Sunday, 26 April 2015

A Taste of Honey

Now, there's taste in Birthday presents,
a straw skep.  
With Liz having been away on the actual date of my Birthday, she proposed that I should have a second "Official" birthday on the next available day so that I could catch up on the missing presents and coffee in bed and the special meal. We decided on Saturday (25th) and I had a lovely day being spoiled. The presents had a decidedly bee-keeping flavour and included the lovely straw 'skep' in the pic. Every home should have one, don't you agree? These were the actual hives back in the days before modern wooden hives were designed but had the disadvantage that you could not remove the honey on portable frames like we can now, so the colony had to be destroyed at harvest time to get the honey out.

Nowadays, we do not willingly destroy our bee colonies,and the skeps are used as swarm-catching baskets; they are much better than cardboard boxes or other containers because the bees can cling to the inside and hang on in there while you move them about. I also think they are beautiful artifacts so I have wanted one since we had bees, even though I am not at all sure I will ever get the chance to use it in anger.

Beef Wellington. Happy Birthday to me!
The meal was a treat, which we served on our best table linen ( a gift from Montenegro via 'Steak Lady'; thanks SL). Liz did a starter of langoustines and the main course was a Beef Wellington of rare scrumptiousness; the 'duxelle' mix round the meat was mushroom, onions and bacon. Dessert was a splendid blackberry Pavlova. For most of my life I have not been a fan of meringue because, as far as I knew, merignue was always impossibly sweet and like spooning crunchy sugar into your mouth. I do not have that kind of a 'sweet tooth'. If we were served lemon meringue pie I would try to sneak the meringue layer across to Liz.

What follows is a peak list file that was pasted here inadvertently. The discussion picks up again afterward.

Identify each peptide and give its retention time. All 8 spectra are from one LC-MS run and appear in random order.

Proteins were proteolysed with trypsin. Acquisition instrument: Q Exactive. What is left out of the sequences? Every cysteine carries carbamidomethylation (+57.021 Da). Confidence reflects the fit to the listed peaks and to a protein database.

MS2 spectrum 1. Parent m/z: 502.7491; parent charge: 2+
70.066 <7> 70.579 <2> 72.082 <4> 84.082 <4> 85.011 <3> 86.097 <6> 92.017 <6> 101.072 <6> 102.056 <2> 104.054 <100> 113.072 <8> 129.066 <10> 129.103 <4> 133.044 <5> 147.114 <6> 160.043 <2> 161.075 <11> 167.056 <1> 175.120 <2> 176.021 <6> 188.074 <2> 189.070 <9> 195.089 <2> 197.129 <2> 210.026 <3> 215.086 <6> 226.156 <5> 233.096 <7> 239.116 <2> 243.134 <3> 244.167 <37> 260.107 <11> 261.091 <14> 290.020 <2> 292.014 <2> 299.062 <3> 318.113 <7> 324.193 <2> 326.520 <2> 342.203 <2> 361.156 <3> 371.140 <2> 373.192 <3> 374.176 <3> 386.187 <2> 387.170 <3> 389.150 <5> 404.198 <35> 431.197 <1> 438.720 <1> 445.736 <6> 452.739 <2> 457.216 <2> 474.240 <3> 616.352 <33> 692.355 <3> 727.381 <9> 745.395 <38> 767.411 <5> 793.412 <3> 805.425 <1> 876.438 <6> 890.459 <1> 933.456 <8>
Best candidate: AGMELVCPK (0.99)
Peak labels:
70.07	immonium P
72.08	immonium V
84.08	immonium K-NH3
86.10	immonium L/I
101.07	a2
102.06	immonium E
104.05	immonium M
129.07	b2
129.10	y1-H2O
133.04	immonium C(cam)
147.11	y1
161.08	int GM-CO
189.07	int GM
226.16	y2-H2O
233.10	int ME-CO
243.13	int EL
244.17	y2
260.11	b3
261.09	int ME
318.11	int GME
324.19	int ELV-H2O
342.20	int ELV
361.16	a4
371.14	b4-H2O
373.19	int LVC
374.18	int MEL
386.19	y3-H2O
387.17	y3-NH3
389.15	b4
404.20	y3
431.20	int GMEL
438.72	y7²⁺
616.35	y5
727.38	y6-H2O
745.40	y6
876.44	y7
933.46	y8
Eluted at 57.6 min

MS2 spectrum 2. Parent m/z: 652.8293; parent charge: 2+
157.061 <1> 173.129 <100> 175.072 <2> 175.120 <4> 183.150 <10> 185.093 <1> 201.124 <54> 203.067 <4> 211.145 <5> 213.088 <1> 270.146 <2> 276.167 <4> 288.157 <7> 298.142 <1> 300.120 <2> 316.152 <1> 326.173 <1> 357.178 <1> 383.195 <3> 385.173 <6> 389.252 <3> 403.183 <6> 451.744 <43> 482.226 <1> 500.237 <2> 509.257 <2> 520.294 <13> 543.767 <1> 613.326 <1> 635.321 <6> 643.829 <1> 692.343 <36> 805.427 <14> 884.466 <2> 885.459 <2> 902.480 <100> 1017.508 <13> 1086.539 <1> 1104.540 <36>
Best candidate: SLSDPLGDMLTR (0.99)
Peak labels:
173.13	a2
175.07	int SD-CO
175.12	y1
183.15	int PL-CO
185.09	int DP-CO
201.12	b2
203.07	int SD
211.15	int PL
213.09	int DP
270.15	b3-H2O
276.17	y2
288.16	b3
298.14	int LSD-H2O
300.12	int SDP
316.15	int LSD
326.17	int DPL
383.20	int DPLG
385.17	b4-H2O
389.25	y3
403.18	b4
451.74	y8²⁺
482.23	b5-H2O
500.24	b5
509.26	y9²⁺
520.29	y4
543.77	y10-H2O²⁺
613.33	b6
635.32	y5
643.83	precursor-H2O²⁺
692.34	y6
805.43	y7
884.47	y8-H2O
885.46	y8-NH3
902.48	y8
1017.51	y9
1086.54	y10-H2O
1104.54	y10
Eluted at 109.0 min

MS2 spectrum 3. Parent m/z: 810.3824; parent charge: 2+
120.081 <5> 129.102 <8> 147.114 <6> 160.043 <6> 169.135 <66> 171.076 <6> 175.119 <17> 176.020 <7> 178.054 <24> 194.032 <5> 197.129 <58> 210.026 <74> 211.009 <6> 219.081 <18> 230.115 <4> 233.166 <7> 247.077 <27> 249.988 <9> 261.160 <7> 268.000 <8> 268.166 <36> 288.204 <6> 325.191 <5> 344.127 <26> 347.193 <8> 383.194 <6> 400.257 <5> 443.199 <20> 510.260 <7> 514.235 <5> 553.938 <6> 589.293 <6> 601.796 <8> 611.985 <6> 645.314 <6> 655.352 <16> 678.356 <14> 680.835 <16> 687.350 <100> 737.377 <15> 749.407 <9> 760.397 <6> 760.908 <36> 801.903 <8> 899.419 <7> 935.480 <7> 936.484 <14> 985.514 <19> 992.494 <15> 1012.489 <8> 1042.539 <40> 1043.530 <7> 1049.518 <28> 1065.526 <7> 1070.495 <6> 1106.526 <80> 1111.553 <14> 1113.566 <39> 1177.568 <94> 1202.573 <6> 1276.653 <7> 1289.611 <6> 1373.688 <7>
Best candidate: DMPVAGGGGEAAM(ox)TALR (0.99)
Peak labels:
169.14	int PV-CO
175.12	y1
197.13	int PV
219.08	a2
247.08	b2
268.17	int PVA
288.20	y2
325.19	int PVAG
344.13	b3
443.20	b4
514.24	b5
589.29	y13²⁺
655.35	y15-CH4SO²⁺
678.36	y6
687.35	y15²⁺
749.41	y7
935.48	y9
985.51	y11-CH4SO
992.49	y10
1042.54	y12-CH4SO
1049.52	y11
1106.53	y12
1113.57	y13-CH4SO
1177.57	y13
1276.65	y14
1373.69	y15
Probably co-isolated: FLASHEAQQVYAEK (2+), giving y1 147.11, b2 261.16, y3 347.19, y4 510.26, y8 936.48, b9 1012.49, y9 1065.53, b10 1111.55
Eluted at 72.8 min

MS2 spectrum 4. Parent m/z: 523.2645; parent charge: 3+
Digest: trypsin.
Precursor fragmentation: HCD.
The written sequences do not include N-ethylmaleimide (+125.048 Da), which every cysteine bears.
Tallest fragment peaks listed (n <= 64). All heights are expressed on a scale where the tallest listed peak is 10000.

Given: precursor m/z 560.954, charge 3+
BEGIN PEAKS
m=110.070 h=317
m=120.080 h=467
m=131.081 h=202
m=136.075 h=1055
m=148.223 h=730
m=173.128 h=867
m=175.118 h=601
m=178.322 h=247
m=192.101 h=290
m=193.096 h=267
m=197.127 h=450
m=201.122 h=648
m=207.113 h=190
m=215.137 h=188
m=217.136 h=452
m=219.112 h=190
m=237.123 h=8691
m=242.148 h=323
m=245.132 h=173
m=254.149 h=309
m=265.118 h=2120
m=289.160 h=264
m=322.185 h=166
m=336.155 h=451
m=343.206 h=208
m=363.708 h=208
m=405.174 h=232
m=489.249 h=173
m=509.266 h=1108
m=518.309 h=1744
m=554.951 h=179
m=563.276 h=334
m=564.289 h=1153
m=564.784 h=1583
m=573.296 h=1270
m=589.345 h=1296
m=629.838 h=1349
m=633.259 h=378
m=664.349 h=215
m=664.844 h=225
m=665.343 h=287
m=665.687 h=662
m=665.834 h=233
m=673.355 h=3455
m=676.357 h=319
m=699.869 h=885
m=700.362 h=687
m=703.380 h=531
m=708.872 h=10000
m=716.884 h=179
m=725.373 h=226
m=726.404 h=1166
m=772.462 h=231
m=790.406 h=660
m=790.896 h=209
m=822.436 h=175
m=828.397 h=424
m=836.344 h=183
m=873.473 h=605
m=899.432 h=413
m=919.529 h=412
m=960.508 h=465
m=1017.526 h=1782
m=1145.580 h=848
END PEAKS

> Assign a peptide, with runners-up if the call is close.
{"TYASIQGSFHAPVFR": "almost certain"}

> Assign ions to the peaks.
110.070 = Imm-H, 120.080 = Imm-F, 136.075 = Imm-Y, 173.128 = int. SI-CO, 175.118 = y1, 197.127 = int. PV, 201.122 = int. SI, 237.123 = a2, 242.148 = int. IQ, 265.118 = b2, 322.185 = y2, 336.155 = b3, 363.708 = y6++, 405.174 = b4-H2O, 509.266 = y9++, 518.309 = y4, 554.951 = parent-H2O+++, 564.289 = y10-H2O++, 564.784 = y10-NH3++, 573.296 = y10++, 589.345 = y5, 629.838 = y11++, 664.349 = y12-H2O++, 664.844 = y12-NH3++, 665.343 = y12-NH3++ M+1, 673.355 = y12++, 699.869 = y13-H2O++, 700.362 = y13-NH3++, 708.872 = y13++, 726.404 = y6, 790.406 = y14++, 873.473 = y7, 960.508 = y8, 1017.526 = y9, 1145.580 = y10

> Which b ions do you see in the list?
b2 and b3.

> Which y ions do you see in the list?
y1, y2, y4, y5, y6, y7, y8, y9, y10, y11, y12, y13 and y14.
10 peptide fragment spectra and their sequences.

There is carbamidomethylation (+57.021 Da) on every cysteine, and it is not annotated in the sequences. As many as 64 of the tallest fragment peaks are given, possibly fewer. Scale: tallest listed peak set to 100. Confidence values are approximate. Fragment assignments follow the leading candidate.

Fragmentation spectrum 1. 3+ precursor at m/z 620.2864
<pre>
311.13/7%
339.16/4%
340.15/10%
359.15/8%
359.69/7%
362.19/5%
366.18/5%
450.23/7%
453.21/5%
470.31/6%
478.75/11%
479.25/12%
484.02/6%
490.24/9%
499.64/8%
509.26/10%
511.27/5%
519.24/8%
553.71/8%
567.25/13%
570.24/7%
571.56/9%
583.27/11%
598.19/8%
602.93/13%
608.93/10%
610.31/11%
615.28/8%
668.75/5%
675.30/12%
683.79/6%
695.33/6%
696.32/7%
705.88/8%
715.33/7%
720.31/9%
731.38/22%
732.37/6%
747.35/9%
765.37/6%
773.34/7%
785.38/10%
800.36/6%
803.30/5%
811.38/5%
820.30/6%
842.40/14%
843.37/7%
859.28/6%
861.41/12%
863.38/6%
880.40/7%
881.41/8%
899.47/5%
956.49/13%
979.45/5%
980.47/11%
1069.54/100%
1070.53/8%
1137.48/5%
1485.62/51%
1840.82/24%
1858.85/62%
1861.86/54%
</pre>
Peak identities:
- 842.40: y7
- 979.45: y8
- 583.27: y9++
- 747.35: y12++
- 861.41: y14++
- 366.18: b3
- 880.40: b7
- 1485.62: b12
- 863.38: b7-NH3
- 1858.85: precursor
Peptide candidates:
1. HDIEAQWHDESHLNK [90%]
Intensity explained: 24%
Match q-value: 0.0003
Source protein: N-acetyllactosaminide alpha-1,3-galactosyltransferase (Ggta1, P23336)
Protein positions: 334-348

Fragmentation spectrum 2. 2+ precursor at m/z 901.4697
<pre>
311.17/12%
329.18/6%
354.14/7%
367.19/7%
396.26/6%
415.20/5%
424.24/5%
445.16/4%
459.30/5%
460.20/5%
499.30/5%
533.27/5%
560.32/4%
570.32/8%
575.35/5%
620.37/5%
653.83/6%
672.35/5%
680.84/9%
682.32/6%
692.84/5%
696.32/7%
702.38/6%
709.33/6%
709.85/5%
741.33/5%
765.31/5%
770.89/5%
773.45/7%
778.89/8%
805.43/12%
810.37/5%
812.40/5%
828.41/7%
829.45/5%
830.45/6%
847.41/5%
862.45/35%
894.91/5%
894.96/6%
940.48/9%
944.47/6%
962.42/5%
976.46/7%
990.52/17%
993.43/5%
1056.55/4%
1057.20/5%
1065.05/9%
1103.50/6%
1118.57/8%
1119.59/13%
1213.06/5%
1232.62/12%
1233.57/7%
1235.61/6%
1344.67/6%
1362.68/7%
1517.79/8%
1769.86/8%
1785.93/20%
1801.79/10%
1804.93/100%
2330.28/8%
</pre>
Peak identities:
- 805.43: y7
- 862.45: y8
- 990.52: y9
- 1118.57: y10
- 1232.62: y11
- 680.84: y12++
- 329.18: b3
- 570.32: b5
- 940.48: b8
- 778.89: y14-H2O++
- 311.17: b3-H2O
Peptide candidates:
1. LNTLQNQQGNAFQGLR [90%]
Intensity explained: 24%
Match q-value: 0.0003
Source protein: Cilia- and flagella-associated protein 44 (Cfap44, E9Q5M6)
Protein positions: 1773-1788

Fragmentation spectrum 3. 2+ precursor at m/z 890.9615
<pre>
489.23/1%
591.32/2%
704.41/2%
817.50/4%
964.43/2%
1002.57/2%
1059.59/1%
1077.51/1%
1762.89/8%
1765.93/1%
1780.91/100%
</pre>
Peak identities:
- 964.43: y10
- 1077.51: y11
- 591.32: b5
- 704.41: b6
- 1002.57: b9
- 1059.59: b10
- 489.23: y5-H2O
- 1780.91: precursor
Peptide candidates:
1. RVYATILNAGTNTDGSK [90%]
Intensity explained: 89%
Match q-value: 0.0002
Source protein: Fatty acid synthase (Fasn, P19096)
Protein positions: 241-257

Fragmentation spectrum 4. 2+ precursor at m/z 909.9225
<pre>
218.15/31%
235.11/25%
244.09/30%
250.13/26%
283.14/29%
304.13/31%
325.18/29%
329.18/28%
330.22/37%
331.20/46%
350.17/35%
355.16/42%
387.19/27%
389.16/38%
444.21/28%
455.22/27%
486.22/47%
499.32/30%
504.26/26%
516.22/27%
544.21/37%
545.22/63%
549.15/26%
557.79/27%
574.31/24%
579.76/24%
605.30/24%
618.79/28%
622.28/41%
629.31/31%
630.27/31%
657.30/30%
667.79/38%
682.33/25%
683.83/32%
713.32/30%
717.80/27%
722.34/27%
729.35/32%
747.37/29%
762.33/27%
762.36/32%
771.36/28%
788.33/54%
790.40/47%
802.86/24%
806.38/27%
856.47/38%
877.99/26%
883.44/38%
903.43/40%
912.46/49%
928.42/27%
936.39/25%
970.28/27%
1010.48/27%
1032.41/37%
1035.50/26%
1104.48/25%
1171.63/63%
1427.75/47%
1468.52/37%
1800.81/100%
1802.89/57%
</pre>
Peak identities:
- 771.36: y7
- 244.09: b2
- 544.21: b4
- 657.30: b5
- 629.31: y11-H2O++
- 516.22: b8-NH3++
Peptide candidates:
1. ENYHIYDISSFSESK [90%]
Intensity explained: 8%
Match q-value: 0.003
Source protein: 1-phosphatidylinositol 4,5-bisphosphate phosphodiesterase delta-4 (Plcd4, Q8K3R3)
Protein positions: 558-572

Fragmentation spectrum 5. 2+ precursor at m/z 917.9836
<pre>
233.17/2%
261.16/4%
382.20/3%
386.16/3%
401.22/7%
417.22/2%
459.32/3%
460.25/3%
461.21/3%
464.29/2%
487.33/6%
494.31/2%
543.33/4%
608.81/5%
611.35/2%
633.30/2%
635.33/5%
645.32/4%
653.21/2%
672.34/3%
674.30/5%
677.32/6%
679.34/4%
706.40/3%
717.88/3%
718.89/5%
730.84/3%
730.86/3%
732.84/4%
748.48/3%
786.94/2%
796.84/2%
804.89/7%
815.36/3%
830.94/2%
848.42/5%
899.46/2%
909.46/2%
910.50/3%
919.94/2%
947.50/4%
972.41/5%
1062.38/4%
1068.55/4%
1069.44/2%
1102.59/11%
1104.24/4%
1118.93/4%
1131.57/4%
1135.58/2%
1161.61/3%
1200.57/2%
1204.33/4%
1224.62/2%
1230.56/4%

Blackberry Pavlova
I am now converted. Meringue from Liz here is made with our real eggs as well as way less sugar, and is slightly soft and yielding rather than brittle. The fruit, too, is always done nice and naturally, with hardly any sugar added. In this case these were blackberries picked by us from John Deere Bob's field hedgerows and the mild un-enhanced flavour was beautifully evocative of the summer sun on picking day and the taste of the blackberries you always sneak as you walk round with the bucket, picking them. One for the bucket, one for me? No, not quite. We picked 5 kg each that day - we'd have been sick of them.

Fillet steak.
We lubricated the starter and dessert with chilled rosé and had a more meaty Rioja for the main course - a lovely 'Gran Reserva' grade Batturica (Tarragona) 2007 bottle from the amazingly good vintner, Lidl's supermarket (!) yours for just €7.99. The steak, too had been a good find - from our local favourite butcher (who is also our lamb slaughterman/butcher), Ignatius G Victualler. He had cut it out especially for us and kept it for us. Very reasonable in price, too.

Liz slices the cappings off a frame of
honey comb.